For AM 7 and later, you should refer to the documentation for these processes: Maintenance Guide › Backing Up Configurations.
The Configuration directory (/path/to/openam) contains files created during the install process. Some of these files contain critical information that is required when AM initializes; AM cannot start if these files become corrupt or are missing. For this reason, it is essential to back up the Configuration directory to enable you to recover AM to its original state if needed. The files used when AM initializes includes all the files in the /opends directory and the following files:
- boot.json or bootstrap (depending on your version of AM).
- keystore.jceks or keystore.jks depending on which keystore you are using.
- certificate stores
There are two options available for using DS tools to back up your configuration directory:
- DS backup and restore - this option is the preferred approach; it should be used when you want to back up configuration data with the intention that you can restore it at a later date, if needed, and it would be replicated to other servers.
- Export-ldif and import-ldif commands - this option is only required if you may need to revert changes from all replicating servers in the future. Typically this isn't required for configuration data, as you can simply reverse a change if it is no longer required. For example, if you change a configuration setting to TRUE, you can change it back to FALSE to revert the change.
In a replicated environment, the replication changelog has a purge delay of 3 days (by default). With either of these backup options, If you restore a backup taken within this period, the restored server will be able to re-sync with the other DS servers; if you have an older backup, it will never be able to re-sync. It is therefore important to take periodic backups.
It is also recommended that you take a file system backup of the directories for each AM server in your deployment as described in Upgrade Guide › Backing Up the Deployment. If you ever need to restore a corrupted AM server, it is essential to have a backup of your configuration store and the file system backup. Additionally, you should back up the $HOME/.openamcfg/ directory; the file used to bootstrap (the bootstrap locator file) is located in this directory.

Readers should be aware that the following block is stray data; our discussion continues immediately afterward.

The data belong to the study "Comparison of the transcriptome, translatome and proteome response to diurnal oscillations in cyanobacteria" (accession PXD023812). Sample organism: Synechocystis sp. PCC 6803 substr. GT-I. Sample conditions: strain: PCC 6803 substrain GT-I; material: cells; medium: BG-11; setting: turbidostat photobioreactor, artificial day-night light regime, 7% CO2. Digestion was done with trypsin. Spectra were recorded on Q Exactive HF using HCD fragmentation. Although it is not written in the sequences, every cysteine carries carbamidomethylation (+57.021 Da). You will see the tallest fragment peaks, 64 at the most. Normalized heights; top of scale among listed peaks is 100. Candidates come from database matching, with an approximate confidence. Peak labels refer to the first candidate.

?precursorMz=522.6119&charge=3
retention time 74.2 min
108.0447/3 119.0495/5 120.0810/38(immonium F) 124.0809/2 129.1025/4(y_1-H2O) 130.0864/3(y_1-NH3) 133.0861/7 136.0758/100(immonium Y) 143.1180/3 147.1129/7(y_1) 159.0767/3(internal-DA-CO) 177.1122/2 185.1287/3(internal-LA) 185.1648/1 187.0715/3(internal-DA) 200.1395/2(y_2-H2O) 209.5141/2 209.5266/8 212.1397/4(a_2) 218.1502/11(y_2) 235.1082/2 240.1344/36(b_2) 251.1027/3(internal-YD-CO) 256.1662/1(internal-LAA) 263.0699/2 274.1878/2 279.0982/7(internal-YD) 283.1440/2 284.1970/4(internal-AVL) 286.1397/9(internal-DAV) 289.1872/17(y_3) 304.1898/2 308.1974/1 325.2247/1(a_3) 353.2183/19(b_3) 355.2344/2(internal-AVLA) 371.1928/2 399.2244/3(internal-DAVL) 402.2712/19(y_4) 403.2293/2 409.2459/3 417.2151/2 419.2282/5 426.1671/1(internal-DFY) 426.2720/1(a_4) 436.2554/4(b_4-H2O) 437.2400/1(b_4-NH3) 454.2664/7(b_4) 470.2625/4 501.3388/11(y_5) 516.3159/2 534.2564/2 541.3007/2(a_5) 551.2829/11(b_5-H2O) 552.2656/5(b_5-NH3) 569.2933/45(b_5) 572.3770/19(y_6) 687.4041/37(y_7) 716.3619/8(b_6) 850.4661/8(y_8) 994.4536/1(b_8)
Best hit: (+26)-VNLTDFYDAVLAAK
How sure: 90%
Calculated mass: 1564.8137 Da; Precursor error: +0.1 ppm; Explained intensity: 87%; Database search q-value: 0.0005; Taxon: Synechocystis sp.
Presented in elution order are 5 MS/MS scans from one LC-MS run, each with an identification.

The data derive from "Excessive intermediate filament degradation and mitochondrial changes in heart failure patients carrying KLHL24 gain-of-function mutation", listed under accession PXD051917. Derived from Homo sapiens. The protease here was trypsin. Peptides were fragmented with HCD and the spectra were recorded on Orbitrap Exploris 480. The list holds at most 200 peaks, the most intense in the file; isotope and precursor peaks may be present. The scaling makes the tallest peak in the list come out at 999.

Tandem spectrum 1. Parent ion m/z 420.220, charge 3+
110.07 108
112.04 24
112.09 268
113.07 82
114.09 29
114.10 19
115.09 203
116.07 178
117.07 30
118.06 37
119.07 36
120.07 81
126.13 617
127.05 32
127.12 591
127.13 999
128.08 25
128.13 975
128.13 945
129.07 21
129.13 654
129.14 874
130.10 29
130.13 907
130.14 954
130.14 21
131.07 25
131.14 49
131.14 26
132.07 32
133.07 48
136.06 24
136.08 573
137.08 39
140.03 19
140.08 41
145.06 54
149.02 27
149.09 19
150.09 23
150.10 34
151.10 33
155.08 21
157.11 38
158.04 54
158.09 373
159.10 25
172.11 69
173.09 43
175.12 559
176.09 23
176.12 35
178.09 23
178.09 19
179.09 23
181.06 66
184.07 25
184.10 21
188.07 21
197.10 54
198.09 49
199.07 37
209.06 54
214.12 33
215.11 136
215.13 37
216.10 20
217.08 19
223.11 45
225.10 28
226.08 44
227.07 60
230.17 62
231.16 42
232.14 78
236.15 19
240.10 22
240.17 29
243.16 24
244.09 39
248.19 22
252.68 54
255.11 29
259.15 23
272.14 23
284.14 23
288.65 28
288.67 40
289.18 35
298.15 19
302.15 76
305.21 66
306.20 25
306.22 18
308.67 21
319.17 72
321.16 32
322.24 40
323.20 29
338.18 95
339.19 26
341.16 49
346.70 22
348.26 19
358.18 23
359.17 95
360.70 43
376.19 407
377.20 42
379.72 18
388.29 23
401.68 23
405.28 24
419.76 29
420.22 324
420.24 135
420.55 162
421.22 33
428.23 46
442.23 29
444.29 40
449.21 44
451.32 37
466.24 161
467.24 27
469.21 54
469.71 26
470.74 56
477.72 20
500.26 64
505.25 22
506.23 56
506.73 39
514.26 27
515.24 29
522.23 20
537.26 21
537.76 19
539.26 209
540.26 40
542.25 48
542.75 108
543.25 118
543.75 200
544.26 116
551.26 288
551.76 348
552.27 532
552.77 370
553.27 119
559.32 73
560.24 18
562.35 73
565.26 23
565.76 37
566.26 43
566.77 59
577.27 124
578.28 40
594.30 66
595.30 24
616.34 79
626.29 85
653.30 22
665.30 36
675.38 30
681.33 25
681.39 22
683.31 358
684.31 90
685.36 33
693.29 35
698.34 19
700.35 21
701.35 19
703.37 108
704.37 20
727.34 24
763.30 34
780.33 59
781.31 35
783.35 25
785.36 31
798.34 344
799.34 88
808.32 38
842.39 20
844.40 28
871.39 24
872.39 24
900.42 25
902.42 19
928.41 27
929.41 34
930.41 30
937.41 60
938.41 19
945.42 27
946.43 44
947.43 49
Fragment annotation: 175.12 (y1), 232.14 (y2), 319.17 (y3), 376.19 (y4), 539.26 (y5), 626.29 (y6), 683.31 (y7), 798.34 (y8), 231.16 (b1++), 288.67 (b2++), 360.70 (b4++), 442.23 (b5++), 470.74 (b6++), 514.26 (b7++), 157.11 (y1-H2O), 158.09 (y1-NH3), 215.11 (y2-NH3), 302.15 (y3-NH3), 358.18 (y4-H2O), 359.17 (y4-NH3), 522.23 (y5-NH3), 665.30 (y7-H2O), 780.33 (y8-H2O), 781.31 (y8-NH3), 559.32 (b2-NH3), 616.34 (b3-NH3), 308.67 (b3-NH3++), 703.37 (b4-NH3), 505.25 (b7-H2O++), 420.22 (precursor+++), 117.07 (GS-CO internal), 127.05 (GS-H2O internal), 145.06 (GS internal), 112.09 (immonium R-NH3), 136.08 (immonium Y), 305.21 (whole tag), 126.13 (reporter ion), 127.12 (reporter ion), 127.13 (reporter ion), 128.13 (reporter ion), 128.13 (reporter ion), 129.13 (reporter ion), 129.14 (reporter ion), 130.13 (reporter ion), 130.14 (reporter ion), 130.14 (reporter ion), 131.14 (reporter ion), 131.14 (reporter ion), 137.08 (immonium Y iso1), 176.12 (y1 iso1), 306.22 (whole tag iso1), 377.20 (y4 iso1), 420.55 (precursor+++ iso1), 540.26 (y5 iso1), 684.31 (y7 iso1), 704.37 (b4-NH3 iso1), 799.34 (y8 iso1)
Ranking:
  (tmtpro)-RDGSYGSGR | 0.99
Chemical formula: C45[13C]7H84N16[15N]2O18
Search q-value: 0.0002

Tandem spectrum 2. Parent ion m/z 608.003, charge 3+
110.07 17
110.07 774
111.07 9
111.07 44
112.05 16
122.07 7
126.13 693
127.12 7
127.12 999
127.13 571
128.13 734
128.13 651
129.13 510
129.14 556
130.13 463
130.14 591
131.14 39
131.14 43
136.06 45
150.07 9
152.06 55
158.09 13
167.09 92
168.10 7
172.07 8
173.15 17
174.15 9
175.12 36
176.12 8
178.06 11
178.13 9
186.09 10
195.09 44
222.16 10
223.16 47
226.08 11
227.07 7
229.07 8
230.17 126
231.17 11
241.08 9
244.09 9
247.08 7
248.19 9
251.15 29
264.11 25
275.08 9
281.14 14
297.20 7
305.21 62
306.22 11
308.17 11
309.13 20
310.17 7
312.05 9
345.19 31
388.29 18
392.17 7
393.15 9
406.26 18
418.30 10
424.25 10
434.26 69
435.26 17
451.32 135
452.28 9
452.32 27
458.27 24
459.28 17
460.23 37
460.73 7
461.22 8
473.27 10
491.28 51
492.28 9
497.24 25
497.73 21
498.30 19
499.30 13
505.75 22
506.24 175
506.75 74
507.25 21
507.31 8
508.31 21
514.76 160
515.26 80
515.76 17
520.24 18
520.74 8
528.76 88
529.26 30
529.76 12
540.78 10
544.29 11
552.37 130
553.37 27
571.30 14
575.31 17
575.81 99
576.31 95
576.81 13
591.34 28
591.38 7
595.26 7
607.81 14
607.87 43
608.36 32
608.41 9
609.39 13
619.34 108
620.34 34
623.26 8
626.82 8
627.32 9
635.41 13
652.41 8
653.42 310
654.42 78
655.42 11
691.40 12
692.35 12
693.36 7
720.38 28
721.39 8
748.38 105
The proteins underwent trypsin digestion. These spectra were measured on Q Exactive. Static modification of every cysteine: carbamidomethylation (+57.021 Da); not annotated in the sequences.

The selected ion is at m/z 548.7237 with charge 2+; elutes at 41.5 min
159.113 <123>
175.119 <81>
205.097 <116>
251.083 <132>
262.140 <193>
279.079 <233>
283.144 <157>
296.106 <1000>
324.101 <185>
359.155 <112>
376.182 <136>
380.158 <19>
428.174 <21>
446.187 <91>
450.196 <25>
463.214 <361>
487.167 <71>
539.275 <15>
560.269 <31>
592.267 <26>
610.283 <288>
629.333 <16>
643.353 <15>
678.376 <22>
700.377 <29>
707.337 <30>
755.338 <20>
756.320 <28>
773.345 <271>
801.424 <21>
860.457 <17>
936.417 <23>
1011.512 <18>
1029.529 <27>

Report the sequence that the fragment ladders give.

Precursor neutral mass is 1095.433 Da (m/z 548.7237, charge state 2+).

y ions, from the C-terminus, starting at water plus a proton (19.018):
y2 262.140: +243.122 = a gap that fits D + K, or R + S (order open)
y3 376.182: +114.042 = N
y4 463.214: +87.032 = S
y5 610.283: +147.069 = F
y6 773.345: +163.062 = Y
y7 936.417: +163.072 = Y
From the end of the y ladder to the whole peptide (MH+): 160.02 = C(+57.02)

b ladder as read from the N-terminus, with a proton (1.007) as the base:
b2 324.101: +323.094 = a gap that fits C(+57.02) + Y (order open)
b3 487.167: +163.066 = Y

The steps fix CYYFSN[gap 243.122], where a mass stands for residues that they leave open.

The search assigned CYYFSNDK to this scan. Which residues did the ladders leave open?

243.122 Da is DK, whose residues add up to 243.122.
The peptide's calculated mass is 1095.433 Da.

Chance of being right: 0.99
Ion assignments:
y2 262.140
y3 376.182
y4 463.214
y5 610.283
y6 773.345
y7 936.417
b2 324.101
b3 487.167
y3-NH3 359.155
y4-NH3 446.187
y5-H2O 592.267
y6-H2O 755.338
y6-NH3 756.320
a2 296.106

You can use a backup command such as the following to back up your configuration directory:$ ./backup --hostname ds1.example.com --port 4444 --bindDN "cn=Directory Manager" --bindPassword password --backUpAll --backupDirectory /path/to/ds/bak --start 0
You only need to specify a start time if you are scheduling the backup; you can use --start 0 to perform the backup immediately.
You can tell that the backup command was successful by checking the error log (located in the /path/to/openam/opends/logs directory). If the backup was successful, you should see messages similar to this:[30/Oct/2016:10:49:19 +0000] category=BACKEND severity=NOTICE msgID=9896349 msg=Backup task 20131030104919093 started execution [30/Oct/2016:10:49:19 +0000] category=TOOLS severity=NOTICE msgID=10944792 msg=Starting backup for backend schema [30/Oct/2016:10:49:19 +0000] category=TOOLS severity=NOTICE msgID=10944792 msg=Starting backup for backend tasks [30/Oct/2016:10:49:19 +0000] category=TOOLS severity=NOTICE msgID=10944792 msg=Starting backup for backend userRoot [30/Oct/2016:10:49:19 +0000] category=JEB severity=NOTICE msgID=8847446 msg=Archived: 00000000.jdb [30/Oct/2016:10:49:19 +0000] category=TOOLS severity=NOTICE msgID=10944795 msg=The backup process completed successfully [30/Oct/2016:10:49:19 +0000] category=BACKEND severity=NOTICE msgID=9896350 msg=Backup task 20131030104919093 finished execution
You can restore changes using the restore command as follows:$ ./restore --hostname ds1.example.com --port 4444 --bindDN "cn=Directory Manager" --bindPassword password --backupDirectory /path/to/ds/bak
The export-ldif and import-ldif commands must be on the same deployment as the one where the AM encryption keys are located, as AM stores encrypted data in the configuration store, and the keys must be the same across all the servers in a site deployment:
You can back up and restore the configuration directory using export-ldif and import-ldif as follows:
- Back up the configuration directory using an export-ldif command such as: $ ./export-ldif --hostname ds1.example.com --port 4444 --includeBranch dc=example,dc=com --backendID userRoot --ldifFile /path/to/backupfile.ldif
- Prepare the replicated domain prior to importing the ldif data: You must specify the baseDN of the data you are going to be changing (that is, the one for which you exported ldif data), for example: $ ./dsreplication pre-external-initialization --hostname ds1.forgerock.com --port 4444 --baseDN dc=example,dc=com --adminUID admin --adminPassword password --trustAll --no-prompt
- Restore the configuration on all servers using an import-ldif command such as: $ ./import-ldif --hostname ds1.example.com --port 4444 --includeBranch dc=example,dc=com --backendID userRoot --ldifFile /path/to/backupfile.ldif
- Enter the following command on one of the servers to set the new generation ID for the entire domain: $ ./dsreplication post-external-initialization --hostname ds1.forgerock.com --port 4444 --baseDN dc=example,dc=com --adminUID admin --adminPassword password --trustAll --no-prompt
The above steps alter the generation ID of the replicated domain. "Old" changes will not get replayed because they were targeting the data using the previous generation ID. The final step calculates a new generation ID for the domain and broadcasts it to all the servers, which allows them to replicate again.
Replication will now proceed as normal, but from the restored point in time.